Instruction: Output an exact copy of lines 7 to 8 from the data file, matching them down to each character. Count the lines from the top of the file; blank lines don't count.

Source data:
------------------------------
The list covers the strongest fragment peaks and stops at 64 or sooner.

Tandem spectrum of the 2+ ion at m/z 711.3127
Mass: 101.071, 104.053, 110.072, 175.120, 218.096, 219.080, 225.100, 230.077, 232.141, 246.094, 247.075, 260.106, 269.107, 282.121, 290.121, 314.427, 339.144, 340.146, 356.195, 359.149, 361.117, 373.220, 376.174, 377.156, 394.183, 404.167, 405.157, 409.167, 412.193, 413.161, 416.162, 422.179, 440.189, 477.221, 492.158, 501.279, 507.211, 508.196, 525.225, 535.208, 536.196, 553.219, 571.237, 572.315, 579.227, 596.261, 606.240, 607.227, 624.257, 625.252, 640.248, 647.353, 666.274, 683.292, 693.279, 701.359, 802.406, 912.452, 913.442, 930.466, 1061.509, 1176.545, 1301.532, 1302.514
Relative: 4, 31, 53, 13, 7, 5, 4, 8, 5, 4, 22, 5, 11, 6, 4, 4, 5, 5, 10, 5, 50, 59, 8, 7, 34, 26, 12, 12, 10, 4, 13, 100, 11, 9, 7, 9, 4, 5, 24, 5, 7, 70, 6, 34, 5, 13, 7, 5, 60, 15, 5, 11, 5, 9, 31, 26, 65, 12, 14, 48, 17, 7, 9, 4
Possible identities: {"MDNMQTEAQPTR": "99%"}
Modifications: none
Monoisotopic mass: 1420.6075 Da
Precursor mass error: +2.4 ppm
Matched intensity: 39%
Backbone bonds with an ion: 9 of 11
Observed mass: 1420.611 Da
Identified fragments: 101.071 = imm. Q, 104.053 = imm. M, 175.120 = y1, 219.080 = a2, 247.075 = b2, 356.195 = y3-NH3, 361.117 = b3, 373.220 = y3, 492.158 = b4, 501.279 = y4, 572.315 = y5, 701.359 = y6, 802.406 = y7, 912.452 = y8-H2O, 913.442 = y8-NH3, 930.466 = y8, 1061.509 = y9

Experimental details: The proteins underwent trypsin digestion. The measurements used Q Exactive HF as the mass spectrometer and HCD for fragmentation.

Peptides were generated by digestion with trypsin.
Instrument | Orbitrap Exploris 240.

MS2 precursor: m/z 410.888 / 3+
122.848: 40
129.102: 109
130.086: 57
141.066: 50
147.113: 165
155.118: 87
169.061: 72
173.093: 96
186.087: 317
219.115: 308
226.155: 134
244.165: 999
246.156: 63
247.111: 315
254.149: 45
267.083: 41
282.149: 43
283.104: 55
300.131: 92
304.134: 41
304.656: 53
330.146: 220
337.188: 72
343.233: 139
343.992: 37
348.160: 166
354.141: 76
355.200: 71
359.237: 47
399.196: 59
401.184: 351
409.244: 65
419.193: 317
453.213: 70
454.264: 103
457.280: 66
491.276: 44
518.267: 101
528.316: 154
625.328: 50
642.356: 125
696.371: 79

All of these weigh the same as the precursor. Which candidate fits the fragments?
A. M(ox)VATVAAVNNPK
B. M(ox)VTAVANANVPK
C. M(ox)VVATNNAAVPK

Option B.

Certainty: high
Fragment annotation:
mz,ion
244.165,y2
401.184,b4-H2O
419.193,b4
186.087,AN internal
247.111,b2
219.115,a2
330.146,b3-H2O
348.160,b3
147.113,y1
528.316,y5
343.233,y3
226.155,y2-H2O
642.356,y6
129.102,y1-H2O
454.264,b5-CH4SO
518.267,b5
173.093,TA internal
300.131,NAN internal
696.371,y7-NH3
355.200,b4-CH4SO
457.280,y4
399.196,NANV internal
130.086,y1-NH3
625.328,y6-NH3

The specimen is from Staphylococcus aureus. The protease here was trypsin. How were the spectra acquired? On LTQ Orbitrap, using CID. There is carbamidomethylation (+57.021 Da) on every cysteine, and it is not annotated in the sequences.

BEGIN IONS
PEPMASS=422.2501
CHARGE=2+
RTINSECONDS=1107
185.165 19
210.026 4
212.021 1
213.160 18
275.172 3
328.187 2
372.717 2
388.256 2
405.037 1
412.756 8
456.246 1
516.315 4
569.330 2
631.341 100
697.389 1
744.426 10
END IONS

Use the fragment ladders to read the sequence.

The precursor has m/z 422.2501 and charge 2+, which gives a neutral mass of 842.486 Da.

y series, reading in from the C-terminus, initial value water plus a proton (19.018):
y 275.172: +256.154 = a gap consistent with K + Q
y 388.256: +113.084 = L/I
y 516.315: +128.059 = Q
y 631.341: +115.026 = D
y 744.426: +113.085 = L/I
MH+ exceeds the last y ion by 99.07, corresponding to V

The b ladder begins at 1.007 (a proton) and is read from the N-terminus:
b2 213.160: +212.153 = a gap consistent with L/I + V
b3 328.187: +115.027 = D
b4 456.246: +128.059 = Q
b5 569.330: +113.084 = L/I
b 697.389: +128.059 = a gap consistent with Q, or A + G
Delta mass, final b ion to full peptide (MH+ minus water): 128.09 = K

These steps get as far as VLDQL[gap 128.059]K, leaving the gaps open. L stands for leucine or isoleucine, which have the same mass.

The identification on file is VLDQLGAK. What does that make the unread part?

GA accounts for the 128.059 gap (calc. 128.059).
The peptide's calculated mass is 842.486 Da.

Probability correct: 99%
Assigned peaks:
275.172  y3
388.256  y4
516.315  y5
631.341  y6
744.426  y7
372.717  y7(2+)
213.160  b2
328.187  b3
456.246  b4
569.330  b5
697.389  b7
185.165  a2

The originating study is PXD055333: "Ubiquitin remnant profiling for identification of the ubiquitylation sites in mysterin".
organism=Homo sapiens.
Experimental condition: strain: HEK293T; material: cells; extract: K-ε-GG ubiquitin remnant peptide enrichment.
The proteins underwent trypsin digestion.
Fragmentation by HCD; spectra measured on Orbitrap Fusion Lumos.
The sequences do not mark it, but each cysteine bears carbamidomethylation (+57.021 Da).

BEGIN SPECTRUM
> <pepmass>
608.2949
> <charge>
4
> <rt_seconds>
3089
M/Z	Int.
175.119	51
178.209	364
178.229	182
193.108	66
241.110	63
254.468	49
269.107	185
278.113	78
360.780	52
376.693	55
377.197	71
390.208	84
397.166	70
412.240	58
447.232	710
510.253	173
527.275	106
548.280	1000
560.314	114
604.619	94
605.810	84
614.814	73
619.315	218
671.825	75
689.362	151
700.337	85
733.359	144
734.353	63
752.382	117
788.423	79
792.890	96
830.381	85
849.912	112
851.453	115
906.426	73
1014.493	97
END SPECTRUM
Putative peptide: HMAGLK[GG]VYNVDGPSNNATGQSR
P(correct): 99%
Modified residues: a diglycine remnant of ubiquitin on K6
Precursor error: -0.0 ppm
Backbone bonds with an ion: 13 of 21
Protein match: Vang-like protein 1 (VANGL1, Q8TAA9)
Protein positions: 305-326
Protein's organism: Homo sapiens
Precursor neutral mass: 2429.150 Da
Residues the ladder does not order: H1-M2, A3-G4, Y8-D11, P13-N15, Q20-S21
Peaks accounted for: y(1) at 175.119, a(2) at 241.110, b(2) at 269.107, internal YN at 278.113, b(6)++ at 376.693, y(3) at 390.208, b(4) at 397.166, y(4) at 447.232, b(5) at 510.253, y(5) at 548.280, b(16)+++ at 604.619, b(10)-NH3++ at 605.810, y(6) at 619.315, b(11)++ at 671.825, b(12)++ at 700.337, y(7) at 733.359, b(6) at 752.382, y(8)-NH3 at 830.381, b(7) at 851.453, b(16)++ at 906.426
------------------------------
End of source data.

Monoisotopic mass: 1420.6075 Da
Precursor mass error: +2.4 ppm